OANA LUNGESCU: Davis Boss Latvian TV 3. I was just coming back from Russian Defence Minister's press conference. And he sounded terribly pessimistic about your discussion. So I was wondering... Basically, he was saying: "We're being ignored. We're not being heard. Our suggestions are basically not being heard by NATO." I was wondering what is the way forward for this. Do you see any room for compromise here? And what is the way forward for discussions on missile defence?

ANDERS FOGH RASMUSSEN: Well, actually, I have listened. I have heard. I've also conveyed some very clear messages to the Russian minister. And my main message not only to the minister but to the Russian people is that NATO does not constitute a threat against Russia. So it would be in the interest of Russia to engage in a positive cooperation with NATO and focus on real security challenges. Instead of some ghosts of the past that don't exist any longer. So I base my optimism on the fact that both Russia and NATO Allies are faced with the same missile threat. And it would be of mutual benefit to cooperate militarily because we could make the whole system much more effective if we exchange data and engage in cooperation in other areas as well. Politically because it would be very clear to everybody that a Russian missile defence system, a NATO missile defence system are not directed against each other. They are defence systems with the aim to protect our populations against a common threat. And all in all such cooperation would contribute to an improvement of the overall security environment in Europe and North America. So that's a perspective. And we are still at the very early stage of this process.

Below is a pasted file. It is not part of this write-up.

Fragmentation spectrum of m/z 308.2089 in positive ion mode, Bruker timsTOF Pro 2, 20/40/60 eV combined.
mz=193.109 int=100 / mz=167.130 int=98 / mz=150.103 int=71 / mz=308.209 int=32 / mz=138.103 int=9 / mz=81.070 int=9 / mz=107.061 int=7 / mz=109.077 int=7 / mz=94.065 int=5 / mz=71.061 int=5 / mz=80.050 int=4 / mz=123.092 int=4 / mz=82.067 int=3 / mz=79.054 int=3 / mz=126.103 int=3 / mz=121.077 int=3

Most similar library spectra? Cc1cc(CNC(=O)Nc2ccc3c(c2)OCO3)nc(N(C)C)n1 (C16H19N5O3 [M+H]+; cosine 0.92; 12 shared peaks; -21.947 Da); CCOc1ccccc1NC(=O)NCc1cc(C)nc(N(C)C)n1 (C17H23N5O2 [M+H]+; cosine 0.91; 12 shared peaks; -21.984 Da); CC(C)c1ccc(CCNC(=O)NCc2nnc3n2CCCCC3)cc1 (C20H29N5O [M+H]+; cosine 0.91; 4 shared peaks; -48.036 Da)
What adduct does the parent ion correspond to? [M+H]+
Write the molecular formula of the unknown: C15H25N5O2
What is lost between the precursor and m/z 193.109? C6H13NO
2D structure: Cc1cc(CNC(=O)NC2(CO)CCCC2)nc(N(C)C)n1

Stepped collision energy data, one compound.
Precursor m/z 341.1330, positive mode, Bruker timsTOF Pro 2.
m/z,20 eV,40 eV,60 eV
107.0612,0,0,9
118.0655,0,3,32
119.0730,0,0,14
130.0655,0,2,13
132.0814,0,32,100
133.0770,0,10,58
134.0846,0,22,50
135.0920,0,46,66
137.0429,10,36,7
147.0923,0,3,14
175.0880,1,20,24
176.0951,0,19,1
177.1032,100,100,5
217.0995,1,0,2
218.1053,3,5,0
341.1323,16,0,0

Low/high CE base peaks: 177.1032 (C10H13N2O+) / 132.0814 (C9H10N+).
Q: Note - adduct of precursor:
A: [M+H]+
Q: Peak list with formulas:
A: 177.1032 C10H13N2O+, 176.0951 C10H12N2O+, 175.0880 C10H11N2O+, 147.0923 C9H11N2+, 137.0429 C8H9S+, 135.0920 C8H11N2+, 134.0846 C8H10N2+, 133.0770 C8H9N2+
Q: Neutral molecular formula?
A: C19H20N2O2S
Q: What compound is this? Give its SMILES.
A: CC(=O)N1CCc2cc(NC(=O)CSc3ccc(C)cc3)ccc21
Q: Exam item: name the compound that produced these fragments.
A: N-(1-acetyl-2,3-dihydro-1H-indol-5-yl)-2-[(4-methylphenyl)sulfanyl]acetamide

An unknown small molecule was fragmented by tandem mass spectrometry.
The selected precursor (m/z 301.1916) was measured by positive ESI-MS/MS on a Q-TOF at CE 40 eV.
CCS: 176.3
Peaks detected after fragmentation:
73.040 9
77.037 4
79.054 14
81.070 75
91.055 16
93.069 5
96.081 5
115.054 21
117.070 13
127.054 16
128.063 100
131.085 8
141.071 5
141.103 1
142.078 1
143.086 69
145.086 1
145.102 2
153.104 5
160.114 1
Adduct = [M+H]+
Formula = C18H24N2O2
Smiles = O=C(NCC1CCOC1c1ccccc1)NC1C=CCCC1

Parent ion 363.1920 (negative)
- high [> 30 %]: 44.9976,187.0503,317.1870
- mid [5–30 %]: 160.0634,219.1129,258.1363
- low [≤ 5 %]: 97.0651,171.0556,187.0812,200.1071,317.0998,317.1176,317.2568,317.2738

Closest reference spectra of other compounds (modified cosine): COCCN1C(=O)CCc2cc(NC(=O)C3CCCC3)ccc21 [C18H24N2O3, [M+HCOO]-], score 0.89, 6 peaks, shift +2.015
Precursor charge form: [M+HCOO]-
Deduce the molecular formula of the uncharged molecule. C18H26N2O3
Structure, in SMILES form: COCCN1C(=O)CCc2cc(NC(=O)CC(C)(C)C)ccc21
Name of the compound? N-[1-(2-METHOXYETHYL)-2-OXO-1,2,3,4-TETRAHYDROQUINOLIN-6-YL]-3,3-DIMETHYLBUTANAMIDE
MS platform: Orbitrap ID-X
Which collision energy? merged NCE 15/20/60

My time perspective is the summit, next spring, in May 2012. And I hope we can find common solutions before that summit.

OANA LUNGESCU: We have time for two more questions. And the lady at the back.

Q: Giovanna Pancheri, Sky-TG24, Italy. If I may get back a little bit to Libya about the possibility of increasing their own effort, can you tell us if there is any states that agreed with these requests. And if... what state according to you should increase anyway its own export. Thank you please.